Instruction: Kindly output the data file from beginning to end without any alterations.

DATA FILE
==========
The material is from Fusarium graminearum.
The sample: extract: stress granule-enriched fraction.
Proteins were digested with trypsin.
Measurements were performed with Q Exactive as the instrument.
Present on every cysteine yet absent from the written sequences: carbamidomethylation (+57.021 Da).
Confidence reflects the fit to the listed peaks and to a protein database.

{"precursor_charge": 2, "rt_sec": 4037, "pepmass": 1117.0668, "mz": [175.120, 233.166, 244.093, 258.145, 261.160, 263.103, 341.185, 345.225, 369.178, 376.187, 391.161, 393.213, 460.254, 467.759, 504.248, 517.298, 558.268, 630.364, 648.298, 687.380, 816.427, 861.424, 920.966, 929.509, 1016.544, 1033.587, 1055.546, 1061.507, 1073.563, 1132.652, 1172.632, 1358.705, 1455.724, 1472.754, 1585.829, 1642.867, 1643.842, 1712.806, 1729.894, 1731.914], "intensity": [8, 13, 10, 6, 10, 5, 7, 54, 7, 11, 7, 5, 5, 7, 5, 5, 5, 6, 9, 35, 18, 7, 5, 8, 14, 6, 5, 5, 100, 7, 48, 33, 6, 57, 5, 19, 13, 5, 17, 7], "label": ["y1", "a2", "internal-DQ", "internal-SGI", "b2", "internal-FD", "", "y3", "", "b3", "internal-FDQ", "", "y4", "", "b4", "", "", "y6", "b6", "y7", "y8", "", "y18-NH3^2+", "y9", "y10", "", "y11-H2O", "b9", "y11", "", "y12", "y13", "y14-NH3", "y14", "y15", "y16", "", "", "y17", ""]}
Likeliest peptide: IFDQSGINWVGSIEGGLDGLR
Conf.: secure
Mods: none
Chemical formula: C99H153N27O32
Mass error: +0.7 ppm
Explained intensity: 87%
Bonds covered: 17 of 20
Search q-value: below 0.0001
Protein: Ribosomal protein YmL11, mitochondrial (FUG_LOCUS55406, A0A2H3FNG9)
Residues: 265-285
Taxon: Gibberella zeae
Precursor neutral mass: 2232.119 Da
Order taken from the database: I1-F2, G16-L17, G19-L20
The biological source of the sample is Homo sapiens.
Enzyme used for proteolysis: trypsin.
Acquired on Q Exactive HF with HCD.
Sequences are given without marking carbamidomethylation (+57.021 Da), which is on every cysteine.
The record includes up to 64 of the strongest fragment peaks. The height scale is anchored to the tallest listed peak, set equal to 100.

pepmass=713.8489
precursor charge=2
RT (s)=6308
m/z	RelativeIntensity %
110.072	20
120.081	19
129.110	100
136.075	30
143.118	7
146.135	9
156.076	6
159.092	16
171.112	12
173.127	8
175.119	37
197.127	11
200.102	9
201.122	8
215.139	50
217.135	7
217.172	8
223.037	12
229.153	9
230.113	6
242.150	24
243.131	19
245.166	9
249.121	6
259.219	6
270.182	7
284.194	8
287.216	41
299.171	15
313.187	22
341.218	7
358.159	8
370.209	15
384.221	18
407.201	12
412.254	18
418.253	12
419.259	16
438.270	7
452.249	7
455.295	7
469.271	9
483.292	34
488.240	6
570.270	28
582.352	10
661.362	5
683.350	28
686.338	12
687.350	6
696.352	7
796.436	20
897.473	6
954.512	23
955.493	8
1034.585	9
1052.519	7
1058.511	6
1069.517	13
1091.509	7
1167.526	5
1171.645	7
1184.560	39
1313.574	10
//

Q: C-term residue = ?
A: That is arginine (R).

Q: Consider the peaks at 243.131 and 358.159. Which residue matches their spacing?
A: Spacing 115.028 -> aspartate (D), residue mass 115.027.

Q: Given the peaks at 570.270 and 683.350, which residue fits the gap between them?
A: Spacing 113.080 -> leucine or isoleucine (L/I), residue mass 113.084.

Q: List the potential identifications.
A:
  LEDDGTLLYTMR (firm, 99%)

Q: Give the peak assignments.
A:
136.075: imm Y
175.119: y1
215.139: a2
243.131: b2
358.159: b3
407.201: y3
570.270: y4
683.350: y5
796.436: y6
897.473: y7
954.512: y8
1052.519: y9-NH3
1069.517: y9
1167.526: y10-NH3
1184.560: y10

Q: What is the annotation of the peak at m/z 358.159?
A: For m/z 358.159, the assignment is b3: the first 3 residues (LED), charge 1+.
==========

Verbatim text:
The material is from Fusarium graminearum.
The sample: extract: stress granule-enriched fraction.
Proteins were digested with trypsin.
Measurements were performed with Q Exactive as the instrument.
Present on every cysteine yet absent from the written sequences: carbamidomethylation (+57.021 Da).
Confidence reflects the fit to the listed peaks and to a protein database.

{"precursor_charge": 2, "rt_sec": 4037, "pepmass": 1117.0668, "mz": [175.120, 233.166, 244.093, 258.145, 261.160, 263.103, 341.185, 345.225, 369.178, 376.187, 391.161, 393.213, 460.254, 467.759, 504.248, 517.298, 558.268, 630.364, 648.298, 687.380, 816.427, 861.424, 920.966, 929.509, 1016.544, 1033.587, 1055.546, 1061.507, 1073.563, 1132.652, 1172.632, 1358.705, 1455.724, 1472.754, 1585.829, 1642.867, 1643.842, 1712.806, 1729.894, 1731.914], "intensity": [8, 13, 10, 6, 10, 5, 7, 54, 7, 11, 7, 5, 5, 7, 5, 5, 5, 6, 9, 35, 18, 7, 5, 8, 14, 6, 5, 5, 100, 7, 48, 33, 6, 57, 5, 19, 13, 5, 17, 7], "label": ["y1", "a2", "internal-DQ", "internal-SGI", "b2", "internal-FD", "", "y3", "", "b3", "internal-FDQ", "", "y4", "", "b4", "", "", "y6", "b6", "y7", "y8", "", "y18-NH3^2+", "y9", "y10", "", "y11-H2O", "b9", "y11", "", "y12", "y13", "y14-NH3", "y14", "y15", "y16", "", "", "y17", ""]}
Likeliest peptide: IFDQSGINWVGSIEGGLDGLR
Conf.: secure
Mods: none
Chemical formula: C99H153N27O32
Mass error: +0.7 ppm
Explained intensity: 87%
Bonds covered: 17 of 20
Search q-value: below 0.0001
Protein: Ribosomal protein YmL11, mitochondrial (FUG_LOCUS55406, A0A2H3FNG9)
Residues: 265-285
Taxon: Gibberella zeae
Precursor neutral mass: 2232.119 Da
Order taken from the database: I1-F2, G16-L17, G19-L20
The biological source of the sample is Homo sapiens.
Enzyme used for proteolysis: trypsin.
Acquired on Q Exactive HF with HCD.
Sequences are given without marking carbamidomethylation (+57.021 Da), which is on every cysteine.
The record includes up to 64 of the strongest fragment peaks. The height scale is anchored to the tallest listed peak, set equal to 100.

pepmass=713.8489
precursor charge=2
RT (s)=6308
m/z	RelativeIntensity %
110.072	20
120.081	19
129.110	100
136.075	30
143.118	7
146.135	9
156.076	6
159.092	16
171.112	12
173.127	8
175.119	37
197.127	11
200.102	9
201.122	8
215.139	50
217.135	7
217.172	8
223.037	12
229.153	9
230.113	6
242.150	24
243.131	19
245.166	9
249.121	6
259.219	6
270.182	7
284.194	8
287.216	41
299.171	15
313.187	22
341.218	7
358.159	8
370.209	15
384.221	18
407.201	12
412.254	18
418.253	12
419.259	16
438.270	7
452.249	7
455.295	7
469.271	9
483.292	34
488.240	6
570.270	28
582.352	10
661.362	5
683.350	28
686.338	12
687.350	6
696.352	7
796.436	20
897.473	6
954.512	23
955.493	8
1034.585	9
1052.519	7
1058.511	6
1069.517	13
1091.509	7
1167.526	5
1171.645	7
1184.560	39
1313.574	10
//

Q: C-term residue = ?
A: That is arginine (R).

Q: Consider the peaks at 243.131 and 358.159. Which residue matches their spacing?
A: Spacing 115.028 -> aspartate (D), residue mass 115.027.

Q: Given the peaks at 570.270 and 683.350, which residue fits the gap between them?
A: Spacing 113.080 -> leucine or isoleucine (L/I), residue mass 113.084.

Q: List the potential identifications.
A:
  LEDDGTLLYTMR (firm, 99%)

Q: Give the peak assignments.
A:
136.075: imm Y
175.119: y1
215.139: a2
243.131: b2
358.159: b3
407.201: y3
570.270: y4
683.350: y5
796.436: y6
897.473: y7
954.512: y8
1052.519: y9-NH3
1069.517: y9
1167.526: y10-NH3
1184.560: y10

Q: What is the annotation of the peak at m/z 358.159?
A: For m/z 358.159, the assignment is b3: the first 3 residues (LED), charge 1+.